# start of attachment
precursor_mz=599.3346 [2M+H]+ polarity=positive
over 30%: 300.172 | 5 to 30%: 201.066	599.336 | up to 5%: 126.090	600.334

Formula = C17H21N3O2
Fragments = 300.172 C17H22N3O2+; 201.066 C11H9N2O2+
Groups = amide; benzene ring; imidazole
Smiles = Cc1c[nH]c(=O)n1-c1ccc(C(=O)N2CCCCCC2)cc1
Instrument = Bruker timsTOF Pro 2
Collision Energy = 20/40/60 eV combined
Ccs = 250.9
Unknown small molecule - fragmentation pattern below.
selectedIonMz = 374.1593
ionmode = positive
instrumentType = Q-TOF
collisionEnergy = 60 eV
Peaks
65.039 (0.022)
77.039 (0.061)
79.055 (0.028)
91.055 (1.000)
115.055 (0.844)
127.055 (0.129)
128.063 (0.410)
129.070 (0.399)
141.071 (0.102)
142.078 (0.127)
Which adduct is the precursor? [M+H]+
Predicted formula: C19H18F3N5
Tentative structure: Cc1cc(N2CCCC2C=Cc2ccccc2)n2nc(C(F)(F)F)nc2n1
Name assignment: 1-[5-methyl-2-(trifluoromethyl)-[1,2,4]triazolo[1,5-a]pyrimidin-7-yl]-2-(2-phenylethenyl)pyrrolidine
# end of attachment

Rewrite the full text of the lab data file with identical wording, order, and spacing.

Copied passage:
precursor_mz=599.3346 [2M+H]+ polarity=positive
over 30%: 300.172 | 5 to 30%: 201.066	599.336 | up to 5%: 126.090	600.334

Formula = C17H21N3O2
Fragments = 300.172 C17H22N3O2+; 201.066 C11H9N2O2+
Groups = amide; benzene ring; imidazole
Smiles = Cc1c[nH]c(=O)n1-c1ccc(C(=O)N2CCCCCC2)cc1
Instrument = Bruker timsTOF Pro 2
Collision Energy = 20/40/60 eV combined
Ccs = 250.9
Unknown small molecule - fragmentation pattern below.
selectedIonMz = 374.1593
ionmode = positive
instrumentType = Q-TOF
collisionEnergy = 60 eV
Peaks
65.039 (0.022)
77.039 (0.061)
79.055 (0.028)
91.055 (1.000)
115.055 (0.844)
127.055 (0.129)
128.063 (0.410)
129.070 (0.399)
141.071 (0.102)
142.078 (0.127)
Which adduct is the precursor? [M+H]+
Predicted formula: C19H18F3N5
Tentative structure: Cc1cc(N2CCCC2C=Cc2ccccc2)n2nc(C(F)(F)F)nc2n1
Name assignment: 1-[5-methyl-2-(trifluoromethyl)-[1,2,4]triazolo[1,5-a]pyrimidin-7-yl]-2-(2-phenylethenyl)pyrrolidine